Yeah, it's a great, no, thanks for that perspective. Those are those a great point . I I'm , uh , I guess I'm personally excited about the cloud. I mean, I'm seeing the , I believe that within the next 10 years, we're going to see a large number of banks moving their infrastructure to the cloud in entirety. Um, you know, we've seen some big brands like capital , one being the most talked about that. Have, I think over 90% of their application workloads are on Amazon, AWS now. And they started that journey five years ago. Um, and you know, there have been a few little hiccups from particular, from a security standpoint. They hadn't kind of major issue, I think, what was it, 18 months ago, so now , um, but there, it , you know, they've remained committed to that. Um, and then we've begun to see some , um, kind of remarkable, remarkable offerings , um, from FinTech companies, large and small , uh , from a cloud core banking standpoint, right. John and , um, there's, I think most banks are beginning to at least talk about this as an option. It's in the consideration set, there's plenty of analysis, lots of , uh, um, kind of , uh, efforts that need to continue to evolve , um, to, to help with those decisions. But it's , uh , it's a very exciting space. And I think , um, an exciting area to me anyway, a FinTech , um, when it comes to , uh, banking specifically ,

Speaker 4:

Uh,

Speaker 2:

Well, we probably should start to wrap up , um , very much enjoyed this conversation. And as, as listeners know, we always wrap up with kind of the top three news stories that have caught our

Speaker 5:

Attention in the past week. So , um, John , I'm going to start with you, what have you seen?

Speaker 3:

Well, I, in my world , uh, and I have to do more reading into it and again, in, in , uh , really process it more, but I noticed that so five bought a community bank in California, golden Pacific bank. Um, and really, it , it, it makes sense because , um , you know, as I mentioned earlier, banking is very, very regulated and, you know, I think when FinTech really started to , um, come out , uh , all of many FinTech providers start, Oh yeah, we'll get into this space and we'll offer banking services and we'll do loans and we'll do well. They, all of a sudden they get a phone call from the OCC or the FDAC , or, you know, the fed and say, well, wait a minute. You know, before you start offering these backing services , uh , you need a charter and we need to examine you. And by the way, examinations are very expensive. And by the way, there's all these compliance things that you have to adhere to. And it was just it again, having watched this happen in real time, where last several years, I kind of watch all the fintechs, you know, all of a sudden, you know , uh, ex you know, inhale and surprise it . Oh, we didn't realize we didn't realize all this and bumps . And so if you're so far , and you want to , um , or any FinTech and you wanted to begin to get more into the banking, traditional banking space, what do you do? You , you go look for a bank that you can buy, and then Presto, you've got a charter, so smart move on their part. Um, uh, I , I need to educate myself to see , uh , where they're at in the regulatory approval process, because the FTC and the agencies have to approve it. Um, it's in, and so I need to get schooled up on it, but not surprised . And, and , um, you know, so that's , that's one way to go about it if you want, if they want to get more active, the other way is to do what many are doing now, which is seek strategic partnerships. And I think that's, that's a , that's a workable option as well. So that was interesting news from, from my standpoint. And again, I need to familiarize myself a little bit more of the details. That's just Tommy. I think that just came out like , um , Tuesday, I think it was, it was just this week. So , um, anyway, yeah, that, that was, that was interesting.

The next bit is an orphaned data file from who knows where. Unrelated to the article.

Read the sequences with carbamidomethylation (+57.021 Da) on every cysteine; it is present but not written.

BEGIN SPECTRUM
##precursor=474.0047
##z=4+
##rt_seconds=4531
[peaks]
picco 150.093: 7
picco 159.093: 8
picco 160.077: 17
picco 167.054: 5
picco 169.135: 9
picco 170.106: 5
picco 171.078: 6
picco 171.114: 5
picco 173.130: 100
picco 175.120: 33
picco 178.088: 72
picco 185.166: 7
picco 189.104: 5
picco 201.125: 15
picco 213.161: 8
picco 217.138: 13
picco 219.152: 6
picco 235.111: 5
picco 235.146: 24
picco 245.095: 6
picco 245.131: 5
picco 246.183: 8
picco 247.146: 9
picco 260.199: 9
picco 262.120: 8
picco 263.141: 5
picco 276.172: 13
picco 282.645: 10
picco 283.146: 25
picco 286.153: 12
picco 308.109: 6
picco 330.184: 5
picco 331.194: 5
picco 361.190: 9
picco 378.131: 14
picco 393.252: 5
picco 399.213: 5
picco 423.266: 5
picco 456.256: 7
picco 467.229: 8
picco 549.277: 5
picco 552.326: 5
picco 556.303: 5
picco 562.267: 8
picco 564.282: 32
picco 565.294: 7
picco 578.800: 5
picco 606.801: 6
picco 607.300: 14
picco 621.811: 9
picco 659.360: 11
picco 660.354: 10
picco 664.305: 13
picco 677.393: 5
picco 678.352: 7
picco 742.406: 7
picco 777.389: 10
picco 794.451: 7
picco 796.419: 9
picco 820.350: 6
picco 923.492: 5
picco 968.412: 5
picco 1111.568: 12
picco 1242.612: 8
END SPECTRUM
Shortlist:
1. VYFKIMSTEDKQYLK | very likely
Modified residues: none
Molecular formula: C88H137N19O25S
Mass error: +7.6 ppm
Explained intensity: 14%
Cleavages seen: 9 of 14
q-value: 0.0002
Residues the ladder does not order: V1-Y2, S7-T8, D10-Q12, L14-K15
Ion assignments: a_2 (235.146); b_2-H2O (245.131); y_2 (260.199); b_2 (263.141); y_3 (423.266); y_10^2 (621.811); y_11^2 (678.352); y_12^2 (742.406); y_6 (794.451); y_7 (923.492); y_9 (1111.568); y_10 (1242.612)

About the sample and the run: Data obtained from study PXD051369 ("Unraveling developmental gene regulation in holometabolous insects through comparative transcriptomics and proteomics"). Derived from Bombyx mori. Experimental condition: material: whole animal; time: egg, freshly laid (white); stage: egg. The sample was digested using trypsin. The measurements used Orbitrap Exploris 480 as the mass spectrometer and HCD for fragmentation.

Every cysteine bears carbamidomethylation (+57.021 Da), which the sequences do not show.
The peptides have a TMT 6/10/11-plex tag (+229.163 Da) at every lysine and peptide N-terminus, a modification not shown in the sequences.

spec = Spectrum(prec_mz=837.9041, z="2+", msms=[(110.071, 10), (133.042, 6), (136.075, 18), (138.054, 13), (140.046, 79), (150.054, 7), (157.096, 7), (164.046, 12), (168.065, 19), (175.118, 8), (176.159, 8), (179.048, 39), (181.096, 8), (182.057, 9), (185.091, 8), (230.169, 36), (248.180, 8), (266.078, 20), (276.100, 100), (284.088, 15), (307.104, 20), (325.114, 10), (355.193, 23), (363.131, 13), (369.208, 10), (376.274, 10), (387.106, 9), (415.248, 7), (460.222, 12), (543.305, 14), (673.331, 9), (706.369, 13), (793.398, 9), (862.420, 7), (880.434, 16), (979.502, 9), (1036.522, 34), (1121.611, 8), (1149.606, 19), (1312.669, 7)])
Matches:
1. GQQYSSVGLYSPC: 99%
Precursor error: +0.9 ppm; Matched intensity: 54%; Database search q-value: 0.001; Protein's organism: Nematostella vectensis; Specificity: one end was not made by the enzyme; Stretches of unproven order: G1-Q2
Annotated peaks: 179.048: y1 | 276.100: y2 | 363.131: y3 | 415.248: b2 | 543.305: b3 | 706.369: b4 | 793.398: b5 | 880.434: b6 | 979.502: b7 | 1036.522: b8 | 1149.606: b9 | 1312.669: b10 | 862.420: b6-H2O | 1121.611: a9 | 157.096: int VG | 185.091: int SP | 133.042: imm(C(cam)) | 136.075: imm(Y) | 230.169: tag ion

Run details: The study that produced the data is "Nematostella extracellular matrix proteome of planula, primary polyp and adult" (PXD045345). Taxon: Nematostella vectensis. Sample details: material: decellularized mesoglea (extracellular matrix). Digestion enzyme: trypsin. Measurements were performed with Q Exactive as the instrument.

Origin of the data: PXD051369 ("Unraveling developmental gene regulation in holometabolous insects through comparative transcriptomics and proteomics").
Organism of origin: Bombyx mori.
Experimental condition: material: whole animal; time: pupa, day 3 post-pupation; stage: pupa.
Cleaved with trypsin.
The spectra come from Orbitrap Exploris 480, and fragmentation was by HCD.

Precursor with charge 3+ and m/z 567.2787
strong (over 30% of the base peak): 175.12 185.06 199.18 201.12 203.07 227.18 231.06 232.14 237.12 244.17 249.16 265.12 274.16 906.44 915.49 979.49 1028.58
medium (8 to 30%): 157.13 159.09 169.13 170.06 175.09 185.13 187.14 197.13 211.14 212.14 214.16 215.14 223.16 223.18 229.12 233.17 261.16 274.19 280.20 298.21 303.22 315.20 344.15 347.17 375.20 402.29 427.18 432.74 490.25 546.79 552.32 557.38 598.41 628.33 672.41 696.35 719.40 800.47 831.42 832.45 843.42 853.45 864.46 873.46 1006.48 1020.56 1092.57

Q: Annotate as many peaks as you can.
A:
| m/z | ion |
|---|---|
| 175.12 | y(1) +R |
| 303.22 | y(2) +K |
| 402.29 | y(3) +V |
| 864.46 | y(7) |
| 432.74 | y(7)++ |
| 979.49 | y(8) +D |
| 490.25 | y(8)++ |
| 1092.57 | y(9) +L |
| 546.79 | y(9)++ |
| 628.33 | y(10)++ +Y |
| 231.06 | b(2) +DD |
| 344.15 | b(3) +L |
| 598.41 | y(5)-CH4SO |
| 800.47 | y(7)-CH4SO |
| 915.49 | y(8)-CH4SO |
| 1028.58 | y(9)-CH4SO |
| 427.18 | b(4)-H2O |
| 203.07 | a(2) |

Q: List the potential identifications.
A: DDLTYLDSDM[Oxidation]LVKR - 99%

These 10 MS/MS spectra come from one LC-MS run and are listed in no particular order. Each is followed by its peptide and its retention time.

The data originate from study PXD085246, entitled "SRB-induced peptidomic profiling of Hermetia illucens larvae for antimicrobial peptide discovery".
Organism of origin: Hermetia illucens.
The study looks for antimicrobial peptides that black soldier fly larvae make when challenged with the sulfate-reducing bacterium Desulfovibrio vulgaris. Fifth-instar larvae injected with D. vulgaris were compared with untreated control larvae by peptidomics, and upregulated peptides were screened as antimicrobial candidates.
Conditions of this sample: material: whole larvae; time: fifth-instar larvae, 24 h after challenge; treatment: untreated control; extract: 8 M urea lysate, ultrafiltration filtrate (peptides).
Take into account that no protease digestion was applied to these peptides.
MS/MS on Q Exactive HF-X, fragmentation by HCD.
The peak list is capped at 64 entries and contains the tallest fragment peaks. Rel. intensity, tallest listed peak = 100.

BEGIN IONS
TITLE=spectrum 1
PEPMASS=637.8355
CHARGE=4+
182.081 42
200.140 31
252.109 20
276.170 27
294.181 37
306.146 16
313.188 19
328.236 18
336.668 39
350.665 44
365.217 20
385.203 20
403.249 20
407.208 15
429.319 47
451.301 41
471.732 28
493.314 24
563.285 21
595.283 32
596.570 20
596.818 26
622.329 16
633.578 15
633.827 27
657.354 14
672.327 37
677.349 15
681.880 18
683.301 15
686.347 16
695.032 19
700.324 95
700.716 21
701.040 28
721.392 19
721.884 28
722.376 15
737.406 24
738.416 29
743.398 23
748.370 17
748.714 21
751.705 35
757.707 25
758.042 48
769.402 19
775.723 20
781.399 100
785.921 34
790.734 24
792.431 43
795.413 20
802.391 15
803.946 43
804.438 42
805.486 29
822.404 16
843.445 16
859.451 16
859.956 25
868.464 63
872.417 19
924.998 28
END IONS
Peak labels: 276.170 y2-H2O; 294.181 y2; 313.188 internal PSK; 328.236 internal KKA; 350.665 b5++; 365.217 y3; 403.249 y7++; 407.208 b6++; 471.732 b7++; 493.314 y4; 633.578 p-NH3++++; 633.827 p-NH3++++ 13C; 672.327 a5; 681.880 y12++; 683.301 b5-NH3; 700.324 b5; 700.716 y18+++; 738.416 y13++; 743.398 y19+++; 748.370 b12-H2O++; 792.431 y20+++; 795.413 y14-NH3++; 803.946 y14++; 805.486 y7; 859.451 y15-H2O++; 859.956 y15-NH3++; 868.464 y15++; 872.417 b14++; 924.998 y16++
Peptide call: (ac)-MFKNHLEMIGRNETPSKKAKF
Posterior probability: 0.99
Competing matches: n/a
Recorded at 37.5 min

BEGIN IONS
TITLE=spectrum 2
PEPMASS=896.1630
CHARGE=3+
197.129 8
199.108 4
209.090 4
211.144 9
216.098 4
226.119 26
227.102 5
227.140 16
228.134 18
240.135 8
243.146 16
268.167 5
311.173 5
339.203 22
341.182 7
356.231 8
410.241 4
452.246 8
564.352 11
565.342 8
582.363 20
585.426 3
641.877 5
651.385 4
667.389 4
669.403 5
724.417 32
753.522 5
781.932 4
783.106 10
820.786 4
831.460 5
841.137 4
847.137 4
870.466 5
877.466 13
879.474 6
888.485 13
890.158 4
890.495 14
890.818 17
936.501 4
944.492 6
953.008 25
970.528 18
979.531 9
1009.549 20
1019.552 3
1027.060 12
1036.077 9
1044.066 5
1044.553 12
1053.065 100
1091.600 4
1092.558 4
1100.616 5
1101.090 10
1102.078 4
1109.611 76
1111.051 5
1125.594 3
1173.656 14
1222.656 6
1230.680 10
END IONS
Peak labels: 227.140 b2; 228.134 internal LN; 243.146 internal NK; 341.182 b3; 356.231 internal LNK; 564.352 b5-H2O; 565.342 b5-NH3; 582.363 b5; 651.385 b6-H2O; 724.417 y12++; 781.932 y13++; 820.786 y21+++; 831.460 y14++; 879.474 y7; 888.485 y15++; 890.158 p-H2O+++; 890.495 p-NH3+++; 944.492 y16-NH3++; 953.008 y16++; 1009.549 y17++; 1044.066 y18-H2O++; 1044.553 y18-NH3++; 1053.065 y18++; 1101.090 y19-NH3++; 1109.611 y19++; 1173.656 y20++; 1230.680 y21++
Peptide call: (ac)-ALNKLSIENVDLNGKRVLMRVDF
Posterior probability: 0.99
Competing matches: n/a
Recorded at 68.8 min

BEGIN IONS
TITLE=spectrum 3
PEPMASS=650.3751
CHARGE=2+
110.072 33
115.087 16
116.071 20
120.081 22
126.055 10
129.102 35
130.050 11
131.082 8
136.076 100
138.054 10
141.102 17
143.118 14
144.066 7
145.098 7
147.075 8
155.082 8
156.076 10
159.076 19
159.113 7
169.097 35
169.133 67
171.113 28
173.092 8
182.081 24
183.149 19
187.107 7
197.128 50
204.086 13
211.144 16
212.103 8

Speaker 5:

Yeah, that was a big one. Um, and Ninja, how about you, what's caught your attention

Speaker 4:

As I've ever read out of Google. So I was Googling stuff and then certainly I've seen something cause I'm also e-com user . So then I have seen that the retail giant, the Walmart, they are not thinking about, you know, moving into the screen deck space and they actually just hired two senior bank members from the Goldman Sachs. And they also have occurred that rabbit capital and thinking about, you know, establish a new FinTech company. So I think it is a big move for them because they have a lot of customers and many of them are like still not having a relationship with bank. And they also, because Walmart is a big band. So I think that there's a, you know, from the customer side, there's a first love with Walmart. So this, this kind of move Latino at the senior they hire. And the fact that Walmart is a very successful and I know they have everything they do in volume. So this is like a , you know, big ambition from Walmart side . And I think that America one , two back with AMA maybe, yeah,